In 2010, more than 875,000 Americans with diabetes were diagnosed with a lower extremity ulcer. Failed closure of these wounds results in more than 73,500 lower extremity amputations annually. One common feature to these wounds is inadequate vascularization of the wound bed, leading to ischemia, infection, and necrosis. In addition to diabetic ulcers, limited vascularization during regeneration of coronary, orthopaedic, dental and muscle tissues are frequent diabetic complications. Several growth factors, including Sonic hedgehog (Shh), can enhance wound healing by promoting neovascularization in the wound, but they are rapidly cleared from the wound environment and subject to proteolytic digestion. Thus, the translation of growth factors as clinical therapies has been limited by their short duration of site-specific bioactivity in vivo. We have developed multivalent growth factor conjugates that are designed to enhance the bioactivity and tissue-level stability of growth factors to facilitate their clinical translation as biological therapeutics. Using this approach, w have conjugated Shh to linear chains of hyaluronic acid (HyA), and by varying the ratio of Shh:HyA, we can modulate its ability to activate the Shh pathway. Conjugating Shh to a large macromolecule may also prevent its deactivation by proteolytic enzymes and enhance its molecular stability in the target tissues. Our overall hypothesis is that multivalent conjugates of Shh (mvShh) will enhance and sustain Shh-induced gene expression that promotes neovascularization during diabetic wound healing.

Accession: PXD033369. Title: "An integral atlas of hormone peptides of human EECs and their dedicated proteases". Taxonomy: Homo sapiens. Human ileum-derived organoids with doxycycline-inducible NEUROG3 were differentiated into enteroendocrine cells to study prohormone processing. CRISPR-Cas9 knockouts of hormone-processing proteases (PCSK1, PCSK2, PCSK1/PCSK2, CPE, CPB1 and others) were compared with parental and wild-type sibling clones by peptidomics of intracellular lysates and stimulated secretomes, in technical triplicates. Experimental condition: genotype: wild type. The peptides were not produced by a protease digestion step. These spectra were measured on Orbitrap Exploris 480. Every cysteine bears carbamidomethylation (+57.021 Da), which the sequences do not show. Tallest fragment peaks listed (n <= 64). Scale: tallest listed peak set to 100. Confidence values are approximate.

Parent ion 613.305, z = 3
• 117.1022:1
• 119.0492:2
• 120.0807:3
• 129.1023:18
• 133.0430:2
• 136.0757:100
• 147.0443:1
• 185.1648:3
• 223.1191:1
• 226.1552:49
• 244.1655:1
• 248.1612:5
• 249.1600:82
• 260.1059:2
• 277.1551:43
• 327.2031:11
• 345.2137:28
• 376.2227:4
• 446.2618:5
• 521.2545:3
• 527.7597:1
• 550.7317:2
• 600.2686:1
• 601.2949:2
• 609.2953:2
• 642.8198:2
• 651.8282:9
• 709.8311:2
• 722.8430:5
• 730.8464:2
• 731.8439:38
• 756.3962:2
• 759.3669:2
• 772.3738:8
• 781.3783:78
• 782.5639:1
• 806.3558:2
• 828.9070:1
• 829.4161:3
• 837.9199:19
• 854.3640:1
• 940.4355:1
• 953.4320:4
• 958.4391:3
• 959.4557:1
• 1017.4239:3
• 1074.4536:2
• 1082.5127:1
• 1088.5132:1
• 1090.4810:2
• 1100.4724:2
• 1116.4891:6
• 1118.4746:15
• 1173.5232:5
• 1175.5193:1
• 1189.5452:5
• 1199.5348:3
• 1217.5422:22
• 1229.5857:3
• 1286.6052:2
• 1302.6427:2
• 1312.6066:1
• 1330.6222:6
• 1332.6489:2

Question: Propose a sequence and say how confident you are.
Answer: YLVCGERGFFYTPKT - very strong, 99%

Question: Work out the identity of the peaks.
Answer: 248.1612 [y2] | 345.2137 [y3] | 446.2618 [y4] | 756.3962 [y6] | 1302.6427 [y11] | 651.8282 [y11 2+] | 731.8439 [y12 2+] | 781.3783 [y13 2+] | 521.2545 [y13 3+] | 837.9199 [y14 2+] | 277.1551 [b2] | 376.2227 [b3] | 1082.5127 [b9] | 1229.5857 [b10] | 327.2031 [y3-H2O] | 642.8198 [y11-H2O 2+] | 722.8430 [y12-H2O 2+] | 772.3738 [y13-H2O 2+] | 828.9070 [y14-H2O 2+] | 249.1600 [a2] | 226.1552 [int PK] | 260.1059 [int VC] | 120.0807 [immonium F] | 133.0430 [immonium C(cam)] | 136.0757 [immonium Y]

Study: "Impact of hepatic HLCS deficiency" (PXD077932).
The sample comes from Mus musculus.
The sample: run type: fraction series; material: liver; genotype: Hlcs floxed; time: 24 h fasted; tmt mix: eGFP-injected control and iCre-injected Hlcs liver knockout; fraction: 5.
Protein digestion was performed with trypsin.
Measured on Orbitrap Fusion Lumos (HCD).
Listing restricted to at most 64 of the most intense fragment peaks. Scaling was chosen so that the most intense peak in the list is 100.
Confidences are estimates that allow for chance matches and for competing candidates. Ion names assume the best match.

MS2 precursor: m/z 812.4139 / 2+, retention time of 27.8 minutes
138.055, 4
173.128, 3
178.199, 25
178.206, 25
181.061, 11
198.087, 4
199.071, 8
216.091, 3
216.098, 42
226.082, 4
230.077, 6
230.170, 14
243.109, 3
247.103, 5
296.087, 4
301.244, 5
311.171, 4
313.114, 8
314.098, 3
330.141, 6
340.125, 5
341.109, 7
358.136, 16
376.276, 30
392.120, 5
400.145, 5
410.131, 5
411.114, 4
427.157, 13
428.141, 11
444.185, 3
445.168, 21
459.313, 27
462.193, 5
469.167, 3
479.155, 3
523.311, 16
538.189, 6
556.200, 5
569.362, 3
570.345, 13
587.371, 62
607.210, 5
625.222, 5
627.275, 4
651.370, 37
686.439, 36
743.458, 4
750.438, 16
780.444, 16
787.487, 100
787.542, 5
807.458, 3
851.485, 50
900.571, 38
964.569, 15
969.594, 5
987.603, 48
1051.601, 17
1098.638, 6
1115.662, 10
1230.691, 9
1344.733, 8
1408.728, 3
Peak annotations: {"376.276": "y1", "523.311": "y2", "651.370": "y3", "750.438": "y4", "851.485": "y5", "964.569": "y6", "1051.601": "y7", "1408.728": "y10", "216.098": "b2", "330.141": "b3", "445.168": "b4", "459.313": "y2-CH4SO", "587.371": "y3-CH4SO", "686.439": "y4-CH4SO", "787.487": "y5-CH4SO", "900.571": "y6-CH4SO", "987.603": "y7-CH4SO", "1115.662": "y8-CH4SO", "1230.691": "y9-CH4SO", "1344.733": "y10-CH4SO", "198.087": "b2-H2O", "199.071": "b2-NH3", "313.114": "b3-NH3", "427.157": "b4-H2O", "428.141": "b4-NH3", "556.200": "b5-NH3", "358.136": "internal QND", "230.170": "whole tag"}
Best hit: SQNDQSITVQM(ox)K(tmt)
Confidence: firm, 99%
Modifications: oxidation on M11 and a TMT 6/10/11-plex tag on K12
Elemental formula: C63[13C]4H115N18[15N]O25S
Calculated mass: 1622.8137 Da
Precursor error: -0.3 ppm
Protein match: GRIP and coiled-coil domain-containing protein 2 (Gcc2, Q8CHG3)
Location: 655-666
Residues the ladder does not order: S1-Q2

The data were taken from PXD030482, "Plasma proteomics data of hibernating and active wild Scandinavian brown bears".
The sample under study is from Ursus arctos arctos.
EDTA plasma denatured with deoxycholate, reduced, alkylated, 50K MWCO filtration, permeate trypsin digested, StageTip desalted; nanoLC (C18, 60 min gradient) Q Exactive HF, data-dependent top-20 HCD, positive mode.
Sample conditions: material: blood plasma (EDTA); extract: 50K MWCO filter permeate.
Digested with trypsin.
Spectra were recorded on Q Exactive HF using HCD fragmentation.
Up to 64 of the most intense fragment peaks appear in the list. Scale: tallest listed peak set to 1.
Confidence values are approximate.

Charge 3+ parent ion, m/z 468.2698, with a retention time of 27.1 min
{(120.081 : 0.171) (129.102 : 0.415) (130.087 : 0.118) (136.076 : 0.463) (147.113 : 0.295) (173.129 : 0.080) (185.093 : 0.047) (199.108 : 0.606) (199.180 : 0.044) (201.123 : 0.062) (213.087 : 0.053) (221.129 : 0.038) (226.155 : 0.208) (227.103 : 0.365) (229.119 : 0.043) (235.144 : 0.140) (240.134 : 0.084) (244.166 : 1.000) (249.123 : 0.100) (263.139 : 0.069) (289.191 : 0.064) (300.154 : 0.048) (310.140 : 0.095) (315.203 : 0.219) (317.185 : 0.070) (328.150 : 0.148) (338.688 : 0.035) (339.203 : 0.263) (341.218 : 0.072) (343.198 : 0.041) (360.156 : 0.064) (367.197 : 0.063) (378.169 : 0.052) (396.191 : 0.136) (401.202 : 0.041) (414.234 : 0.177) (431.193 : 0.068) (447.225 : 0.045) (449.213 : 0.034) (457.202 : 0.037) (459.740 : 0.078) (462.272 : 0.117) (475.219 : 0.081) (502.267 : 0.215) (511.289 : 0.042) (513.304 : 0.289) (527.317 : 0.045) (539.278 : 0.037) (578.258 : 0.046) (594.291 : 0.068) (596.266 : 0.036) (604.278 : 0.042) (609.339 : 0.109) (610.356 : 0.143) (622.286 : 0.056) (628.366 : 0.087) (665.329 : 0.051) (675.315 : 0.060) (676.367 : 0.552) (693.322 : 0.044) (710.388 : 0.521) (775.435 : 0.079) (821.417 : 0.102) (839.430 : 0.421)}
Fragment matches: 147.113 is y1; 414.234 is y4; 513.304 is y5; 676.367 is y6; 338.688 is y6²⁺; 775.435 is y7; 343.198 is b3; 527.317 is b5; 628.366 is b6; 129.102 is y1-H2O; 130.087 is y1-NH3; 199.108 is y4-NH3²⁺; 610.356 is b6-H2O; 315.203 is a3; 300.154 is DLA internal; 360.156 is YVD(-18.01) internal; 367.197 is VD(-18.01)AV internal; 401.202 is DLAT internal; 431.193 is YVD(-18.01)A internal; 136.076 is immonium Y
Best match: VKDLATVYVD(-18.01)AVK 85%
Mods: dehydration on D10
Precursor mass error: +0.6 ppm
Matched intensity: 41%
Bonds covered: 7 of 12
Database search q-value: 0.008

In Specific Aim 1, we will identify the mvShh formulations that yield maximal pathway activation in vitro using dermal fibroblasts harvested from db/db mice, a diabetic model animal that exhibits impaired wound healing and diminished angiogenic gene expression.
In Specific Aim 2 we will correlate the bioactivity of mvShh conjugates to their ability to accelerate healing of full-thickness excisional wounds in db/db mice. Finally, in Specific Aim 3 we will use the same db/db wound healing model to investigate how multivalent presentation of Shh can enhance Shh-induced expression of angiogenic genes and blood vessel formation in vivo. By testing our hypothesis, we will evaluate mvShh conjugates as a treatment for diabetic ulcers. The general mechanism of multivalent conjugation of Shh in angiogenic signaling may also be extended to a variety of other microvascular disorders. Likewise, this study will build a rationale for multivalent conjugation as an enabling strategy for protein-based therapies that require local delivery and sustained bioactivity.
In 2010, more than 875,000 Americans with diabetes were diagnosed with a chronic lower extremity ulcer, this diabetic complication generates over $30 billion per year in related health care costs. We are developing an advanced therapeutic to accelerate healing in diabetic wounds by encouraging neovascularization and improving blood supply to the site of injury. The overall goal of our project is to evaluate how our treatment strategy can enhance the cellular mechanisms of blood vessel formation, and thus initiating its translation to a clinical therapy.